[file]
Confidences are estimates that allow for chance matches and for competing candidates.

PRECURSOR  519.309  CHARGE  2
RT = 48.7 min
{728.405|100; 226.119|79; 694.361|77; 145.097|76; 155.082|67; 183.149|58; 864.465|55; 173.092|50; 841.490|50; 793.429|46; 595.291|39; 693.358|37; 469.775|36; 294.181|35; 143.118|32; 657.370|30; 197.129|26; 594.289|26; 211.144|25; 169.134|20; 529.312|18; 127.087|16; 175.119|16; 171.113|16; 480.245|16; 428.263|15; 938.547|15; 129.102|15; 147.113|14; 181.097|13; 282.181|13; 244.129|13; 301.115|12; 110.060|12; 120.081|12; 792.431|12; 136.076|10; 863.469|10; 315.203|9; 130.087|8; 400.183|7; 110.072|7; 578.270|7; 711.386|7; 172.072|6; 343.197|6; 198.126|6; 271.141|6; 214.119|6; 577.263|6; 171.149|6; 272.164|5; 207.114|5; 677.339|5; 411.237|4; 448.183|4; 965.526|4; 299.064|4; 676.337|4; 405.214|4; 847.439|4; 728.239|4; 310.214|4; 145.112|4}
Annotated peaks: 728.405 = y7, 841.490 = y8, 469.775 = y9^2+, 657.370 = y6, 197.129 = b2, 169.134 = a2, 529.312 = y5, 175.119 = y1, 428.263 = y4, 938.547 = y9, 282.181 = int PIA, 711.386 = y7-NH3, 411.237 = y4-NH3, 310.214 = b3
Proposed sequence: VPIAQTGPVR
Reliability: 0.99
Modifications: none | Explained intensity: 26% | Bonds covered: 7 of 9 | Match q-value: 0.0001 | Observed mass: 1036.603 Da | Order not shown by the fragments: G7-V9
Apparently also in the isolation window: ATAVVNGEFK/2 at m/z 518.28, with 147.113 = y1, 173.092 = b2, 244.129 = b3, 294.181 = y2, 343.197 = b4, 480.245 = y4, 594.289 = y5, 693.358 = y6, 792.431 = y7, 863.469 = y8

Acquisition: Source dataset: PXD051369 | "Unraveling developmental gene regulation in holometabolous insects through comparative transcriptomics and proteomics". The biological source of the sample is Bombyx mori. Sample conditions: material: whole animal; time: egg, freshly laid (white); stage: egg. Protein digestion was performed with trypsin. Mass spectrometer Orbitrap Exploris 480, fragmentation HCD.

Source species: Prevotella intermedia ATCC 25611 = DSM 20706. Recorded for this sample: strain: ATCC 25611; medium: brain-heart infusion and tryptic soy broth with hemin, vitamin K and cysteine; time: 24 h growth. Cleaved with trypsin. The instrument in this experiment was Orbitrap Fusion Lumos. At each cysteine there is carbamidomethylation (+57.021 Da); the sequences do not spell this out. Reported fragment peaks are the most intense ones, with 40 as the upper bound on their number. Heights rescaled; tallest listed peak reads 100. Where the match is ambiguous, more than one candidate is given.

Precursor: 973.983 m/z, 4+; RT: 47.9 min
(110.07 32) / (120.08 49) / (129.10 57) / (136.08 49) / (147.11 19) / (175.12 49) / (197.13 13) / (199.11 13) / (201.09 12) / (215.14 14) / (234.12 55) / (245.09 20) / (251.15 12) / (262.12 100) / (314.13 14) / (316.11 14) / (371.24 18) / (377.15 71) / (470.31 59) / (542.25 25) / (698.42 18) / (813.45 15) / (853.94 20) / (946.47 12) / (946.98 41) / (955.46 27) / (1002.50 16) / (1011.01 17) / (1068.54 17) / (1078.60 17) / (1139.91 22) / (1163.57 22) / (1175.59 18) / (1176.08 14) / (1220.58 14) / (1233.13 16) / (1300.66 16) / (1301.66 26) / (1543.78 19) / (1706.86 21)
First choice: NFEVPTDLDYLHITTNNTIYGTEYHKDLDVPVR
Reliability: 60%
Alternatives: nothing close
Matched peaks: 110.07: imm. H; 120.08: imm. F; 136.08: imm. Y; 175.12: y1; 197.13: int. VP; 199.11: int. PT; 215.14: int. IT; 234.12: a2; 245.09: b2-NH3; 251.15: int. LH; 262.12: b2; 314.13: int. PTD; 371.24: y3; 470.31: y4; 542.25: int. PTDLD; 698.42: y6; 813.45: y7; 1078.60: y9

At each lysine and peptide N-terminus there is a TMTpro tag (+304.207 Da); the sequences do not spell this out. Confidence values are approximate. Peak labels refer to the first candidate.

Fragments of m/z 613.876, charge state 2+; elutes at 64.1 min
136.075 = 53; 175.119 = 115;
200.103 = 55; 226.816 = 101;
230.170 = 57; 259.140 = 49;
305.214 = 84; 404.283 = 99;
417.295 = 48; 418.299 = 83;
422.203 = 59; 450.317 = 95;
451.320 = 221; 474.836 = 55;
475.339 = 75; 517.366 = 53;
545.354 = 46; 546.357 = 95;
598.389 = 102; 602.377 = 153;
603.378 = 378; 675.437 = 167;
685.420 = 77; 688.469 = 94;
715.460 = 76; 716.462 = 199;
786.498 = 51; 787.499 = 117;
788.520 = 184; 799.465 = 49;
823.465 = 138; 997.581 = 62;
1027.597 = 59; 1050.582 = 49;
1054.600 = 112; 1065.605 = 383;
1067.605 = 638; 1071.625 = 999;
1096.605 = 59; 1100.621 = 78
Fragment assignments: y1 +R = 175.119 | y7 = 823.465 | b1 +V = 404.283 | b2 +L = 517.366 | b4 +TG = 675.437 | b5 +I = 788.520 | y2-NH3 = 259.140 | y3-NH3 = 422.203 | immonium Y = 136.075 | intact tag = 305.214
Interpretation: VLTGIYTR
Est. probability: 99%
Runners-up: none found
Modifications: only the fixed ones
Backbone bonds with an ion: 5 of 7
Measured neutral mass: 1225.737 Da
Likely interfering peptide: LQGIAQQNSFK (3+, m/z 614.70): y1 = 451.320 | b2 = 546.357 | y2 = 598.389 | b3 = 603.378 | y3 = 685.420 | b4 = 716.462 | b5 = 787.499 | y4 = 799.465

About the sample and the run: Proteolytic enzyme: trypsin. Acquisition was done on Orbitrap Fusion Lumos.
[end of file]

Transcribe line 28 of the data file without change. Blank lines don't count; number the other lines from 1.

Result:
545.354 = 46; 546.357 = 95;